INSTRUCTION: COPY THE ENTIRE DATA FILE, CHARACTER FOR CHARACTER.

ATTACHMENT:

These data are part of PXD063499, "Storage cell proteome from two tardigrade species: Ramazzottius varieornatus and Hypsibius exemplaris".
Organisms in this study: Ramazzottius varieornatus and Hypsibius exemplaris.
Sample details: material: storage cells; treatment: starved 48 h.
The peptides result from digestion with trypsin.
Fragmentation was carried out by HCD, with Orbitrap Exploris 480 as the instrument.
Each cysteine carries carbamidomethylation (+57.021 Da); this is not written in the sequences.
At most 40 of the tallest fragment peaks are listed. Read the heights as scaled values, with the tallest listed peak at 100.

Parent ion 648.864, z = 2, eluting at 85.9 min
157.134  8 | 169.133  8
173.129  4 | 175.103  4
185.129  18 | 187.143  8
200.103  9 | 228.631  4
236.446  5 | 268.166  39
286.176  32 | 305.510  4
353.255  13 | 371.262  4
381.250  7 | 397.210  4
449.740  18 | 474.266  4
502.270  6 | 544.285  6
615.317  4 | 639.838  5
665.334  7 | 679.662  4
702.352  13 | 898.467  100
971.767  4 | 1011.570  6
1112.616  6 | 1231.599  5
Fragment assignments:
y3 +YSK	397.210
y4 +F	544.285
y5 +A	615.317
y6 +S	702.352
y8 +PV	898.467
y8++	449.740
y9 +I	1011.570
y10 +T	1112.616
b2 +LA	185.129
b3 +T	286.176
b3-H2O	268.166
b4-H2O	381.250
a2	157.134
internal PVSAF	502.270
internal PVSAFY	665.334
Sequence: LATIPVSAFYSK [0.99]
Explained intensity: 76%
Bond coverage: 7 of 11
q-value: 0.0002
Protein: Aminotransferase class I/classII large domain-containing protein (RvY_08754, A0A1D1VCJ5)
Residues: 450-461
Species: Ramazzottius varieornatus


These data are part of PXD063499, "Storage cell proteome from two tardigrade species: Ramazzottius varieornatus and Hypsibius exemplaris".
Organisms in this study: Ramazzottius varieornatus and Hypsibius exemplaris.
Sample details: material: storage cells; treatment: starved 48 h.
The peptides result from digestion with trypsin.
Fragmentation was carried out by HCD, with Orbitrap Exploris 480 as the instrument.
Each cysteine carries carbamidomethylation (+57.021 Da); this is not written in the sequences.
At most 40 of the tallest fragment peaks are listed. Read the heights as scaled values, with the tallest listed peak at 100.

Parent ion 648.864, z = 2, eluting at 85.9 min
157.134  8 | 169.133  8
173.129  4 | 175.103  4
185.129  18 | 187.143  8
200.103  9 | 228.631  4
236.446  5 | 268.166  39
286.176  32 | 305.510  4
353.255  13 | 371.262  4
381.250  7 | 397.210  4
449.740  18 | 474.266  4
502.270  6 | 544.285  6
615.317  4 | 639.838  5
665.334  7 | 679.662  4
702.352  13 | 898.467  100
971.767  4 | 1011.570  6
1112.616  6 | 1231.599  5
Fragment assignments:
y3 +YSK	397.210
y4 +F	544.285
y5 +A	615.317
y6 +S	702.352
y8 +PV	898.467
y8++	449.740
y9 +I	1011.570
y10 +T	1112.616
b2 +LA	185.129
b3 +T	286.176
b3-H2O	268.166
b4-H2O	381.250
a2	157.134
internal PVSAF	502.270
internal PVSAFY	665.334
Sequence: LATIPVSAFYSK [0.99]
Explained intensity: 76%
Bond coverage: 7 of 11
q-value: 0.0002
Protein: Aminotransferase class I/classII large domain-containing protein (RvY_08754, A0A1D1VCJ5)
Residues: 450-461
Species: Ramazzottius varieornatus